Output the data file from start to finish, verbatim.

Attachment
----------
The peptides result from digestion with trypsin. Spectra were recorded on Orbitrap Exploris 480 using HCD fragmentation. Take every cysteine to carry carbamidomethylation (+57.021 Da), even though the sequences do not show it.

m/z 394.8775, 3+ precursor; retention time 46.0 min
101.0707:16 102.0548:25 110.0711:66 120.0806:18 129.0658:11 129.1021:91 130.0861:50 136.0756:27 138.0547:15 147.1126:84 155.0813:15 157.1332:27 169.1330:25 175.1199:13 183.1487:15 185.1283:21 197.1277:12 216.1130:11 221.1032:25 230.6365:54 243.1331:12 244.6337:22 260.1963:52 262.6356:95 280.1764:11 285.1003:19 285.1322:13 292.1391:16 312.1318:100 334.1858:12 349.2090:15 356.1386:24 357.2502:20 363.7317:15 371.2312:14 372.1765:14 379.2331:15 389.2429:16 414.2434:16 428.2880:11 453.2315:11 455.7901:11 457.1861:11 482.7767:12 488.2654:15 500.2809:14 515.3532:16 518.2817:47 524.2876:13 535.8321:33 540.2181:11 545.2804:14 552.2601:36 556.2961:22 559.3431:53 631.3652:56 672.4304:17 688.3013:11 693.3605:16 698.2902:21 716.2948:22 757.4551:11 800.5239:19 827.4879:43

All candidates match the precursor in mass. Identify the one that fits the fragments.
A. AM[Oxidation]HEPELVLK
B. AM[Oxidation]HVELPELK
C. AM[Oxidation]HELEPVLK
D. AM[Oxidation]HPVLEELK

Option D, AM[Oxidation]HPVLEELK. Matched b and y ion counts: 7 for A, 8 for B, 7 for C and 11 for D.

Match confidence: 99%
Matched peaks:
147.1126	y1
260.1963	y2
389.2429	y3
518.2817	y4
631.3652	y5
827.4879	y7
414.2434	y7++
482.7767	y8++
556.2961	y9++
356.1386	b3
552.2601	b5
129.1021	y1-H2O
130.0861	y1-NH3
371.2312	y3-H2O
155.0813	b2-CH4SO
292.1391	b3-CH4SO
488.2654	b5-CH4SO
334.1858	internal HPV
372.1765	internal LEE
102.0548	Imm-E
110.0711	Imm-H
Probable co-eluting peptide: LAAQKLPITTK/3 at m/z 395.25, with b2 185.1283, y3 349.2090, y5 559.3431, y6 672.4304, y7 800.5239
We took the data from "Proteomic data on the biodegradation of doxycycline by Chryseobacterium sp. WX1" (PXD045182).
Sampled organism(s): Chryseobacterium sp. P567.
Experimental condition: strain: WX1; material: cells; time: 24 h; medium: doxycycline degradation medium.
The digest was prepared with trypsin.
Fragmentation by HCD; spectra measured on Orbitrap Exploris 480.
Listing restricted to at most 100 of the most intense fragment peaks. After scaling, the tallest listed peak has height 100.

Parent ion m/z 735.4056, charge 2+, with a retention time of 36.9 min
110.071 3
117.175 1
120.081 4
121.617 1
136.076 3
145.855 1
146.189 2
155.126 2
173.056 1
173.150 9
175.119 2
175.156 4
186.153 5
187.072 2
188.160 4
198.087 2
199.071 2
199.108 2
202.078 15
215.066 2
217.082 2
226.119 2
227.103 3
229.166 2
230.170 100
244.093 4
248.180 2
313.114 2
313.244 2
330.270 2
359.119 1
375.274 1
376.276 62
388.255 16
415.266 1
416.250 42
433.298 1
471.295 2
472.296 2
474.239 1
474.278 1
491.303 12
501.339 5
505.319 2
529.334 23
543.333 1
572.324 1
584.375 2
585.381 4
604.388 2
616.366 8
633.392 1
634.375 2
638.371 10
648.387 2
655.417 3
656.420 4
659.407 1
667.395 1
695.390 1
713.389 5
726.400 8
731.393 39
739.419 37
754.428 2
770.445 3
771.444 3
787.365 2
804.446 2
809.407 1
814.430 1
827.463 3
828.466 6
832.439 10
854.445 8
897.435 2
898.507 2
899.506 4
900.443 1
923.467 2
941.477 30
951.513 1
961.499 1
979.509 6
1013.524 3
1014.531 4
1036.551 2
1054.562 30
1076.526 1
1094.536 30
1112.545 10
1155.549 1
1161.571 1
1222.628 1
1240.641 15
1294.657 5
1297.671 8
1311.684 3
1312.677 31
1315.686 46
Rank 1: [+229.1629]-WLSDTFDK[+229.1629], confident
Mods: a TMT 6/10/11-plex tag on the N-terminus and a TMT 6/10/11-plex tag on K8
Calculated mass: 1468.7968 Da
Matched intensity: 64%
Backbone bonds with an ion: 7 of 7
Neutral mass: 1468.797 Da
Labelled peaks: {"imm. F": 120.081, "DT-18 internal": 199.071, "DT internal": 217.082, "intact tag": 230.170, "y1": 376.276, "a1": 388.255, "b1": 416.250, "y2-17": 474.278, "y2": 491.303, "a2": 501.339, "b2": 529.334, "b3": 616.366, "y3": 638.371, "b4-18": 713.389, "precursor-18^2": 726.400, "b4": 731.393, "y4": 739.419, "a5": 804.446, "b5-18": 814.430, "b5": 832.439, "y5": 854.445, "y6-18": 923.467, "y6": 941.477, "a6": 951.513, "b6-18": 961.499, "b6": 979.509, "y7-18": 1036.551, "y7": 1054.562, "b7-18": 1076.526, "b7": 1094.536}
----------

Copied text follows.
The peptides result from digestion with trypsin. Spectra were recorded on Orbitrap Exploris 480 using HCD fragmentation. Take every cysteine to carry carbamidomethylation (+57.021 Da), even though the sequences do not show it.

m/z 394.8775, 3+ precursor; retention time 46.0 min
101.0707:16 102.0548:25 110.0711:66 120.0806:18 129.0658:11 129.1021:91 130.0861:50 136.0756:27 138.0547:15 147.1126:84 155.0813:15 157.1332:27 169.1330:25 175.1199:13 183.1487:15 185.1283:21 197.1277:12 216.1130:11 221.1032:25 230.6365:54 243.1331:12 244.6337:22 260.1963:52 262.6356:95 280.1764:11 285.1003:19 285.1322:13 292.1391:16 312.1318:100 334.1858:12 349.2090:15 356.1386:24 357.2502:20 363.7317:15 371.2312:14 372.1765:14 379.2331:15 389.2429:16 414.2434:16 428.2880:11 453.2315:11 455.7901:11 457.1861:11 482.7767:12 488.2654:15 500.2809:14 515.3532:16 518.2817:47 524.2876:13 535.8321:33 540.2181:11 545.2804:14 552.2601:36 556.2961:22 559.3431:53 631.3652:56 672.4304:17 688.3013:11 693.3605:16 698.2902:21 716.2948:22 757.4551:11 800.5239:19 827.4879:43

All candidates match the precursor in mass. Identify the one that fits the fragments.
A. AM[Oxidation]HEPELVLK
B. AM[Oxidation]HVELPELK
C. AM[Oxidation]HELEPVLK
D. AM[Oxidation]HPVLEELK

Option D, AM[Oxidation]HPVLEELK. Matched b and y ion counts: 7 for A, 8 for B, 7 for C and 11 for D.

Match confidence: 99%
Matched peaks:
147.1126	y1
260.1963	y2
389.2429	y3
518.2817	y4
631.3652	y5
827.4879	y7
414.2434	y7++
482.7767	y8++
556.2961	y9++
356.1386	b3
552.2601	b5
129.1021	y1-H2O
130.0861	y1-NH3
371.2312	y3-H2O
155.0813	b2-CH4SO
292.1391	b3-CH4SO
488.2654	b5-CH4SO
334.1858	internal HPV
372.1765	internal LEE
102.0548	Imm-E
110.0711	Imm-H
Probable co-eluting peptide: LAAQKLPITTK/3 at m/z 395.25, with b2 185.1283, y3 349.2090, y5 559.3431, y6 672.4304, y7 800.5239
We took the data from "Proteomic data on the biodegradation of doxycycline by Chryseobacterium sp. WX1" (PXD045182).
Sampled organism(s): Chryseobacterium sp. P567.
Experimental condition: strain: WX1; material: cells; time: 24 h; medium: doxycycline degradation medium.
The digest was prepared with trypsin.
Fragmentation by HCD; spectra measured on Orbitrap Exploris 480.
Listing restricted to at most 100 of the most intense fragment peaks. After scaling, the tallest listed peak has height 100.

Parent ion m/z 735.4056, charge 2+, with a retention time of 36.9 min
110.071 3
117.175 1
120.081 4
121.617 1
136.076 3
145.855 1
146.189 2
155.126 2
173.056 1
173.150 9
175.119 2
175.156 4
186.153 5
187.072 2
188.160 4
198.087 2
199.071 2
199.108 2
202.078 15
215.066 2
217.082 2
226.119 2
227.103 3
229.166 2
230.170 100
244.093 4
248.180 2
313.114 2
313.244 2
330.270 2
359.119 1
375.274 1
376.276 62
388.255 16
415.266 1
416.250 42
433.298 1
471.295 2
472.296 2
474.239 1
474.278 1
491.303 12
501.339 5
505.319 2
529.334 23
543.333 1
572.324 1
584.375 2
585.381 4
604.388 2
616.366 8
633.392 1
634.375 2
638.371 10
648.387 2
655.417 3
656.420 4
659.407 1
667.395 1
695.390 1
713.389 5
726.400 8
731.393 39
739.419 37
754.428 2
770.445 3
771.444 3
787.365 2
804.446 2
809.407 1
814.430 1
827.463 3
828.466 6
832.439 10
854.445 8
897.435 2
898.507 2
899.506 4
900.443 1
923.467 2
941.477 30
951.513 1
961.499 1
979.509 6
1013.524 3
1014.531 4
1036.551 2
1054.562 30
1076.526 1
1094.536 30
1112.545 10
1155.549 1
1161.571 1
1222.628 1
1240.641 15
1294.657 5
1297.671 8
1311.684 3
1312.677 31
1315.686 46
Rank 1: [+229.1629]-WLSDTFDK[+229.1629], confident
Mods: a TMT 6/10/11-plex tag on the N-terminus and a TMT 6/10/11-plex tag on K8
Calculated mass: 1468.7968 Da
Matched intensity: 64%
Backbone bonds with an ion: 7 of 7
Neutral mass: 1468.797 Da
Labelled peaks: {"imm. F": 120.081, "DT-18 internal": 199.071, "DT internal": 217.082, "intact tag": 230.170, "y1": 376.276, "a1": 388.255, "b1": 416.250, "y2-17": 474.278, "y2": 491.303, "a2": 501.339, "b2": 529.334, "b3": 616.366, "y3": 638.371, "b4-18": 713.389, "precursor-18^2": 726.400, "b4": 731.393, "y4": 739.419, "a5": 804.446, "b5-18": 814.430, "b5": 832.439, "y5": 854.445, "y6-18": 923.467, "y6": 941.477, "a6": 951.513, "b6-18": 961.499, "b6": 979.509, "y7-18": 1036.551, "y7": 1054.562, "b7-18": 1076.526, "b7": 1094.536}